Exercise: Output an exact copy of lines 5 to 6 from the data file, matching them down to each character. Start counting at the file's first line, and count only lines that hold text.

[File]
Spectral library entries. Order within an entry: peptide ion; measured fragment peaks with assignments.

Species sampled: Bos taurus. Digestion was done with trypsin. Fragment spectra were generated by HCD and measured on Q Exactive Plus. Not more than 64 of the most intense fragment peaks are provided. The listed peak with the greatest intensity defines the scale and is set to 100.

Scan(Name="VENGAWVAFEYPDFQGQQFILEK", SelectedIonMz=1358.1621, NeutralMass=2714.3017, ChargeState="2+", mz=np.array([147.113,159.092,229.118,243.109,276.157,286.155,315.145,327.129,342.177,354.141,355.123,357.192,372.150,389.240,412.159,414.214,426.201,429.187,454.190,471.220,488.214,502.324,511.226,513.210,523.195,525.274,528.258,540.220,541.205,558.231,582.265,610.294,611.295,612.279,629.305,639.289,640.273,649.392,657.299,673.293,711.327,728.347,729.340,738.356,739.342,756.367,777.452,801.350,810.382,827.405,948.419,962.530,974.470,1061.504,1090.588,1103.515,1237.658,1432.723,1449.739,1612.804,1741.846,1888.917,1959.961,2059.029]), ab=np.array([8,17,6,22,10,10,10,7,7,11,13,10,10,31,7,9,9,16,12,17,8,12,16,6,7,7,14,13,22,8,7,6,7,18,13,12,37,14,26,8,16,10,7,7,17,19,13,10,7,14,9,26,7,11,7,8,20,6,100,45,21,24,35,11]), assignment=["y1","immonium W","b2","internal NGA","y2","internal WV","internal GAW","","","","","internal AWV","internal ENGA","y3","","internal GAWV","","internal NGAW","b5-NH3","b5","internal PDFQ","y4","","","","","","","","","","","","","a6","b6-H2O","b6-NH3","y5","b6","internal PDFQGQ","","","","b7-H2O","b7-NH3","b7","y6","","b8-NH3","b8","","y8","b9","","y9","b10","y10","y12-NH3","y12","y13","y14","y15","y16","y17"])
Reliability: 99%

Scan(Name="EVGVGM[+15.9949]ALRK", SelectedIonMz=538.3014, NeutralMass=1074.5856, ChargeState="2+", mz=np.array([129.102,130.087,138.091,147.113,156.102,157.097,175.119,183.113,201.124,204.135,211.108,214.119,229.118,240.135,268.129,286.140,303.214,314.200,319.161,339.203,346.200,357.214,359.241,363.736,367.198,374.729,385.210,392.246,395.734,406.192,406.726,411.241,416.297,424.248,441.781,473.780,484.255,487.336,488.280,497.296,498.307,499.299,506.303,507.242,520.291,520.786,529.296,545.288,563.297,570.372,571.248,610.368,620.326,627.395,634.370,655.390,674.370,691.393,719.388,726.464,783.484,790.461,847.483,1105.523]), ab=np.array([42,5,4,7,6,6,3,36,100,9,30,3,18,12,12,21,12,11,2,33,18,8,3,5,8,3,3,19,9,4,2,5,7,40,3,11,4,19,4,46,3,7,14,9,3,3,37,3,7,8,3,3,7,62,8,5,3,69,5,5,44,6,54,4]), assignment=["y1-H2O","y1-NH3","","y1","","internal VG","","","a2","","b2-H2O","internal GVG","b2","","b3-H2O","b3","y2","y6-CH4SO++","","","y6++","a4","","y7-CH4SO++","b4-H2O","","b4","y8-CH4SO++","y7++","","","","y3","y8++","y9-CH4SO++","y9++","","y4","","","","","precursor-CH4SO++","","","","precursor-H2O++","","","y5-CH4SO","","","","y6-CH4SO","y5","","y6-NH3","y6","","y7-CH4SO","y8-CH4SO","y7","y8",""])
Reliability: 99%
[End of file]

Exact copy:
Scan(Name="EVGVGM[+15.9949]ALRK", SelectedIonMz=538.3014, NeutralMass=1074.5856, ChargeState="2+", mz=np.array([129.102,130.087,138.091,147.113,156.102,157.097,175.119,183.113,201.124,204.135,211.108,214.119,229.118,240.135,268.129,286.140,303.214,314.200,319.161,339.203,346.200,357.214,359.241,363.736,367.198,374.729,385.210,392.246,395.734,406.192,406.726,411.241,416.297,424.248,441.781,473.780,484.255,487.336,488.280,497.296,498.307,499.299,506.303,507.242,520.291,520.786,529.296,545.288,563.297,570.372,571.248,610.368,620.326,627.395,634.370,655.390,674.370,691.393,719.388,726.464,783.484,790.461,847.483,1105.523]), ab=np.array([42,5,4,7,6,6,3,36,100,9,30,3,18,12,12,21,12,11,2,33,18,8,3,5,8,3,3,19,9,4,2,5,7,40,3,11,4,19,4,46,3,7,14,9,3,3,37,3,7,8,3,3,7,62,8,5,3,69,5,5,44,6,54,4]), assignment=["y1-H2O","y1-NH3","","y1","","internal VG","","","a2","","b2-H2O","internal GVG","b2","","b3-H2O","b3","y2","y6-CH4SO++","","","y6++","a4","","y7-CH4SO++","b4-H2O","","b4","y8-CH4SO++","y7++","","","","y3","y8++","y9-CH4SO++","y9++","","y4","","","","","precursor-CH4SO++","","","","precursor-H2O++","","","y5-CH4SO","","","","y6-CH4SO","y5","","y6-NH3","y6","","y7-CH4SO","y8-CH4SO","y7","y8",""])
Reliability: 99%